At the same time, it makes me stand and stare and assimilate the experiences of every fraction of time….and show the world how it is and not tell…Cathartic???

Now let’s not veer into generics. Coming back to “Chulbuli Raat Ne”, the elusiveness of haiku gets underscored as one page is turned into the other…I present a few gems below:

ghoomta raha

mausam ka pahiya

phir basant


whirls on

 wheel of seasons

once again spring

khola jo dwar

nakamiyaan khadi thi

munh chidhaati

 door unlatched

failures galore

grimace at me

yaadon ki loi

khutiin par tange-tange

keedey kutari

blanket of memories

hanging by the hook



aah! durdaiv!

bhumika likho tum

main pat katha

aah! disaster!

preface you script

I the screen play


beshumaar wey

ghaltiyaan tumhaari

maafi hamaari


beyond count

your follies

my forgiveness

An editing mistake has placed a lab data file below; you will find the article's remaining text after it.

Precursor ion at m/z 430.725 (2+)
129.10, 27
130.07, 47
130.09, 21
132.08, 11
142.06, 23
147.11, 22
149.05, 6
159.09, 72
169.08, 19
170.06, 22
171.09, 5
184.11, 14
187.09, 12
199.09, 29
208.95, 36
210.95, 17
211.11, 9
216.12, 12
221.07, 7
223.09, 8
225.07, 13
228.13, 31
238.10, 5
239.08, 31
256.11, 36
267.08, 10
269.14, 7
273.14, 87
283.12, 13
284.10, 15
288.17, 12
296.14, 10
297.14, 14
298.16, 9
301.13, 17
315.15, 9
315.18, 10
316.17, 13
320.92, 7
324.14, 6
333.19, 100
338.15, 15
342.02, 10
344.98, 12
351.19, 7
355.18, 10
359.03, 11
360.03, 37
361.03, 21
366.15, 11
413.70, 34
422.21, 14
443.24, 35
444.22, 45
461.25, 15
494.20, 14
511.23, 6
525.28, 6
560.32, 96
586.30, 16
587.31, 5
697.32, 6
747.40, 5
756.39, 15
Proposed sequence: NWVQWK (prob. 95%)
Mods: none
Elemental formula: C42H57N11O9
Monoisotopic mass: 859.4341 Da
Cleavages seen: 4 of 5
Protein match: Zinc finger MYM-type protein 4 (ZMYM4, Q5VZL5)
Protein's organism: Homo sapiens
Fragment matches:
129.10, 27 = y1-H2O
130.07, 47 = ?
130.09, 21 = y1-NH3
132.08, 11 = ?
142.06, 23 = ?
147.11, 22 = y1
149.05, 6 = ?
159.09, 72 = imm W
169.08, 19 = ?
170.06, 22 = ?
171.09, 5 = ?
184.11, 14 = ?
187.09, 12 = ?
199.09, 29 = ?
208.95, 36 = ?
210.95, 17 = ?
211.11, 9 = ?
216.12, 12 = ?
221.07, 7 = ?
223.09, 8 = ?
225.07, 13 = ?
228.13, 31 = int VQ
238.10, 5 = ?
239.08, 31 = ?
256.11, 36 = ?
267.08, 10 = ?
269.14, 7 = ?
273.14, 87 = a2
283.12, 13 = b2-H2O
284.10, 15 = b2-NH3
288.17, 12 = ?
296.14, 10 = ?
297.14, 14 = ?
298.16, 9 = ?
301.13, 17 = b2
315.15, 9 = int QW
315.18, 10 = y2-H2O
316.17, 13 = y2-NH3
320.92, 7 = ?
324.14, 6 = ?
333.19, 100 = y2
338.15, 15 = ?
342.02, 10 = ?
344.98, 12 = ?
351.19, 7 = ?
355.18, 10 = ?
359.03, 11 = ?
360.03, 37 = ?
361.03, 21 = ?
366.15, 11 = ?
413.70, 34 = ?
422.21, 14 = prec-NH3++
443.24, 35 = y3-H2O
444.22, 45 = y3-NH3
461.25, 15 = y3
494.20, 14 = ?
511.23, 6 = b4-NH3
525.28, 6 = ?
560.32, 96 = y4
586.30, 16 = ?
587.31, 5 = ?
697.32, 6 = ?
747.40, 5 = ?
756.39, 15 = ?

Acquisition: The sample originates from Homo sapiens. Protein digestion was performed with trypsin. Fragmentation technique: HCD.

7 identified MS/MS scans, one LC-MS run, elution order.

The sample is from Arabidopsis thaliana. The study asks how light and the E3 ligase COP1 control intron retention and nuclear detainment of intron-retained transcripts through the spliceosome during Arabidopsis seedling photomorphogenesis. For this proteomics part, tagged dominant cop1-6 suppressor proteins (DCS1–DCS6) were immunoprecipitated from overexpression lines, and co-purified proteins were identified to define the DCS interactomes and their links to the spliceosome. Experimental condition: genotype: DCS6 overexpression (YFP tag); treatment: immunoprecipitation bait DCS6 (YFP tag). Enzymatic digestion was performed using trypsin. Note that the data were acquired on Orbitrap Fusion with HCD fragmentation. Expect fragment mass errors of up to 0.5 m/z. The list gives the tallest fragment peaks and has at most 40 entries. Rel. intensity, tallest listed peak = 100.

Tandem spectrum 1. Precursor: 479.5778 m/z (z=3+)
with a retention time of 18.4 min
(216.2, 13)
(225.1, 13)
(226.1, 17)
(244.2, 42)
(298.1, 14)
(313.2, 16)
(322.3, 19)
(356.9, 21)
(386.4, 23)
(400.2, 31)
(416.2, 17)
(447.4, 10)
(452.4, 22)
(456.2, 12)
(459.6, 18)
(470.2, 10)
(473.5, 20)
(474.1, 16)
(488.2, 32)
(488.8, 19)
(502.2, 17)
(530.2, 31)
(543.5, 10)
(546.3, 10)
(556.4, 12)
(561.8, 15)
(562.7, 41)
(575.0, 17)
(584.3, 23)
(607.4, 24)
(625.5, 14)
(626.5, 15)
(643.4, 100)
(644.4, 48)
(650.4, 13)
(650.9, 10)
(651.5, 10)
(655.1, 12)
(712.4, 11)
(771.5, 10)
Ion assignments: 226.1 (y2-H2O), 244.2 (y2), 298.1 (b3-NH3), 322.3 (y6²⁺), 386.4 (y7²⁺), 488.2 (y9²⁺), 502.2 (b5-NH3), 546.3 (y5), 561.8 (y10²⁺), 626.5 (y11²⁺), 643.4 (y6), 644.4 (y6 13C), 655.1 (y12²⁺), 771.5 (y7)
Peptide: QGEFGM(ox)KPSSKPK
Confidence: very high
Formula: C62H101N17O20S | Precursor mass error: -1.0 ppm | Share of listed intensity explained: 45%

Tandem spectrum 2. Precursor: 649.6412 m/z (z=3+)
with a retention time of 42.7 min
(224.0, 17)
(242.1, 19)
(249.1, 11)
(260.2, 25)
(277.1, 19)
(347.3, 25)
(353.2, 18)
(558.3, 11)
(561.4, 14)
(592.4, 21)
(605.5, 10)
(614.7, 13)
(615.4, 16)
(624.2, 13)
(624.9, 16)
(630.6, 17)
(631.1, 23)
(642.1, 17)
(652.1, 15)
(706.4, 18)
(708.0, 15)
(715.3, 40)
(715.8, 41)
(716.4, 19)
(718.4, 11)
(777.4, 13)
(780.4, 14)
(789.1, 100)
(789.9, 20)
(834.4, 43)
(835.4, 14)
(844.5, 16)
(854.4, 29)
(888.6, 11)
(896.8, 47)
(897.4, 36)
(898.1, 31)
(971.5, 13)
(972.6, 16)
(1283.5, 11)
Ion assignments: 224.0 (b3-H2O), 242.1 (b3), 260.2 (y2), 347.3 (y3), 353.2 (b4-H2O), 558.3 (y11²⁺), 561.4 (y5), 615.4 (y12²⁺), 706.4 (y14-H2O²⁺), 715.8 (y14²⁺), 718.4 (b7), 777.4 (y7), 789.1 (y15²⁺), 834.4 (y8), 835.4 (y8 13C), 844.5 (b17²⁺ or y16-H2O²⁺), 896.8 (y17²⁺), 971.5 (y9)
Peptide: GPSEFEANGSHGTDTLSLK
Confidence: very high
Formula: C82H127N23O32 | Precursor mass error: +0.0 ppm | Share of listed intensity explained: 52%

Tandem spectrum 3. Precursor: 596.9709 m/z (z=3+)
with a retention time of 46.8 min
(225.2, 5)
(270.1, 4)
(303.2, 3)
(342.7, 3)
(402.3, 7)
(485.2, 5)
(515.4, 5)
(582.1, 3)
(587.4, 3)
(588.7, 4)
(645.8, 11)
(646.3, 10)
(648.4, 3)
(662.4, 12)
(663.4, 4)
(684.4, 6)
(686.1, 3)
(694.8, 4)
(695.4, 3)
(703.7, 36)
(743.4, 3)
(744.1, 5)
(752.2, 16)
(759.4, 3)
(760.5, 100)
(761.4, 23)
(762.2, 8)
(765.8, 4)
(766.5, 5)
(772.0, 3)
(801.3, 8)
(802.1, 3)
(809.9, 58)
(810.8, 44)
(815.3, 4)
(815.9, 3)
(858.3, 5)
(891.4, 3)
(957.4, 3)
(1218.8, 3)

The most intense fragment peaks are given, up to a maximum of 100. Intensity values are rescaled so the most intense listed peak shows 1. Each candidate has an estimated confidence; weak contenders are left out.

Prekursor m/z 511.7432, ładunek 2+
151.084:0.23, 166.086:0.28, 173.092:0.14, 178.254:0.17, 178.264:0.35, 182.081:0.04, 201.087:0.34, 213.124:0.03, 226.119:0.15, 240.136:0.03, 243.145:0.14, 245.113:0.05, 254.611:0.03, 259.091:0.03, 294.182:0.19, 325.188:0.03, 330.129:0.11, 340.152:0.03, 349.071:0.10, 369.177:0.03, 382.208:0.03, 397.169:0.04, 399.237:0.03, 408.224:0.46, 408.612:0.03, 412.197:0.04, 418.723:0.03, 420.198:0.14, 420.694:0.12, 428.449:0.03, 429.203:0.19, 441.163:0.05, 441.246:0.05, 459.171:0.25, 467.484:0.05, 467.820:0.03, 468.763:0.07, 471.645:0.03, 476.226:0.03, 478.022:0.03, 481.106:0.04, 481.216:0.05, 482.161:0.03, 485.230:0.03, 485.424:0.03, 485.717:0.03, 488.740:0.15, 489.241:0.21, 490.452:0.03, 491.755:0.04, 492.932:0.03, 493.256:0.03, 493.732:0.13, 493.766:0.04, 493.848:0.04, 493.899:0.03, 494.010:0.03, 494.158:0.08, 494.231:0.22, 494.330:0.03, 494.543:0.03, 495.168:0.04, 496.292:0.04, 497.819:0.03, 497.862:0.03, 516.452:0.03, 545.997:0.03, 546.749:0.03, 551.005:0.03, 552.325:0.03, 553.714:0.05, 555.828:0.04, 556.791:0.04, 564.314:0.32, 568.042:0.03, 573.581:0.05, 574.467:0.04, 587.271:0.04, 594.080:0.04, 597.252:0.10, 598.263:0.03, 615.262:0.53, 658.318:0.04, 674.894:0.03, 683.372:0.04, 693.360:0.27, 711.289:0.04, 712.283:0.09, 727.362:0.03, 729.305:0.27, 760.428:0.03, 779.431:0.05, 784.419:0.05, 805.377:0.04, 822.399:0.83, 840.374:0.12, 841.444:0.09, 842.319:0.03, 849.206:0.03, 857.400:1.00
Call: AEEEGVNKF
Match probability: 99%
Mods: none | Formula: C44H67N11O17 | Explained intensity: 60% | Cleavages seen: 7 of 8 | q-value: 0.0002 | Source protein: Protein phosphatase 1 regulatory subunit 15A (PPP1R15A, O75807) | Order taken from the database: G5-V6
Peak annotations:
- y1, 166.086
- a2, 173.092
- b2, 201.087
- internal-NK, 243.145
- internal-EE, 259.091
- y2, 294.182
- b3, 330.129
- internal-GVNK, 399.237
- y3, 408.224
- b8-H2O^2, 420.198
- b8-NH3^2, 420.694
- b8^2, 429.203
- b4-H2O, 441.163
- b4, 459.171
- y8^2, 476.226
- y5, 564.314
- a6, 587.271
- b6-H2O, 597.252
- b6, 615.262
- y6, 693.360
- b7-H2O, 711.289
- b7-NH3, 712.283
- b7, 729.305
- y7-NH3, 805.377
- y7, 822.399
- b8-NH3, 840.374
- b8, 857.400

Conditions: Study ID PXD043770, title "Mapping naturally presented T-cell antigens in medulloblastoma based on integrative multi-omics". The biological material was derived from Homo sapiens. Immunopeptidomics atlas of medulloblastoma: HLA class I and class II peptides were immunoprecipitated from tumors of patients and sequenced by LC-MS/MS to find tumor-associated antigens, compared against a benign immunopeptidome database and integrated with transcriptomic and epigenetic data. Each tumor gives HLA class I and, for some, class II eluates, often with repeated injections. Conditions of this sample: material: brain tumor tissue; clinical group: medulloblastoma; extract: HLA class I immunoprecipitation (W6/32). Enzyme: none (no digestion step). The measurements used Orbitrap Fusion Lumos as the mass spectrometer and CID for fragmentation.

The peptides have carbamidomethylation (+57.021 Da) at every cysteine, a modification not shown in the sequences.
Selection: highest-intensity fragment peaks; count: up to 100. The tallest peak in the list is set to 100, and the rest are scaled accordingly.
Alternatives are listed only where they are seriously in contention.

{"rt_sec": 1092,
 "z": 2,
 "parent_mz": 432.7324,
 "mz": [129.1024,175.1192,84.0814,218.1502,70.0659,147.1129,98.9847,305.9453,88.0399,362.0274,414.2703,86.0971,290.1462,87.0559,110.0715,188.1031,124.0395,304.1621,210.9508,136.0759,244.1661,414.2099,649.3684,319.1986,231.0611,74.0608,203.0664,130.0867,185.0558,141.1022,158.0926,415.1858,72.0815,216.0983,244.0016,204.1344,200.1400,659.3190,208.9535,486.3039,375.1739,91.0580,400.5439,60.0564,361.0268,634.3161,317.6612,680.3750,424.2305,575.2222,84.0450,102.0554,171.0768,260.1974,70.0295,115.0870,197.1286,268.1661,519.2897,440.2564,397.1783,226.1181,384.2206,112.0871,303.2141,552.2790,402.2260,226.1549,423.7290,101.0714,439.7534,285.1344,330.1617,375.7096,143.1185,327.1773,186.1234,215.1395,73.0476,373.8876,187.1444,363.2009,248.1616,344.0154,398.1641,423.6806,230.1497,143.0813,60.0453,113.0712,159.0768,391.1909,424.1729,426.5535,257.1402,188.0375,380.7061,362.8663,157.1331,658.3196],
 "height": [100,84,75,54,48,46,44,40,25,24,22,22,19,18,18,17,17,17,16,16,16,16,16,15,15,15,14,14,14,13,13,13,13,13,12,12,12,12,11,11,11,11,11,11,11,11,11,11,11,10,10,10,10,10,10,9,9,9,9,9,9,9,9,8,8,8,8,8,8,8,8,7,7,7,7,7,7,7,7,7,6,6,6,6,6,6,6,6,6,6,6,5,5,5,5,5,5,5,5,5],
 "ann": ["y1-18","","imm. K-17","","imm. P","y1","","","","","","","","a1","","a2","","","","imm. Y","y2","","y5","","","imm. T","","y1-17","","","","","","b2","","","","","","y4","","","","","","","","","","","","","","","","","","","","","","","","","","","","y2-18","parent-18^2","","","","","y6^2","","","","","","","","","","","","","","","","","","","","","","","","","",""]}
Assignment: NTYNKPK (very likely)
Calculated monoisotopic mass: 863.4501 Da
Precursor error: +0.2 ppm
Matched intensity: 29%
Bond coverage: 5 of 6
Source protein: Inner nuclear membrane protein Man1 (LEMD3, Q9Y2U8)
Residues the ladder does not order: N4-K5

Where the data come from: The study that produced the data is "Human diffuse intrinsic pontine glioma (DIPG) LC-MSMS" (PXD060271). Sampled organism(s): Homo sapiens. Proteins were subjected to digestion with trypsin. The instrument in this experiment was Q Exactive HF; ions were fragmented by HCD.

Aah! I did it but with a trepid heart as translation or transliteration both rob the original of its beauty and I am too ‘small’ to mess with such beatific creations. Honestly, I chose those which I could ‘tweak’ idea being to outreach Dr. Gupta’s work to the non-Hindi speaking readers too. But there are numerous others which are too beautiful, too delicate, too esoteric and too prfound to meddle with… I present a few of those here as well:

kokil taan

anjaane chhu deti

dukhti rag

sab ke paas

thaila bhar kisse hain

sukh dukh ke


hai naseeb!

boond-bhar neend bhi

naseeb nahin


koi upaay?

ateet ko bulaaun?

laut aa jaaye?


bada bindaas

murdon se baazi lagaa

soya shahar


panchhi na rotey

mausam ke khilaaf

sab sahte


kabhi na toota

sheet-grishm-varsha ka

chakra anootha


gullak phod

chulbuli raat ne

bikhere sikke


main durba bhali

ujaad, khandahar,

kahin bhi pali


main to jugnu

saans bhar ujaala

phailata phirun


ham-safar !

mere gun na giney

khot hii dikhey

When it comes to such writings, you cannot put a full stop and say that’s it. You read, you muse over, you cannot get over it and then you come back to it once again…and then again…and then again and again…

So, see you in my next post…..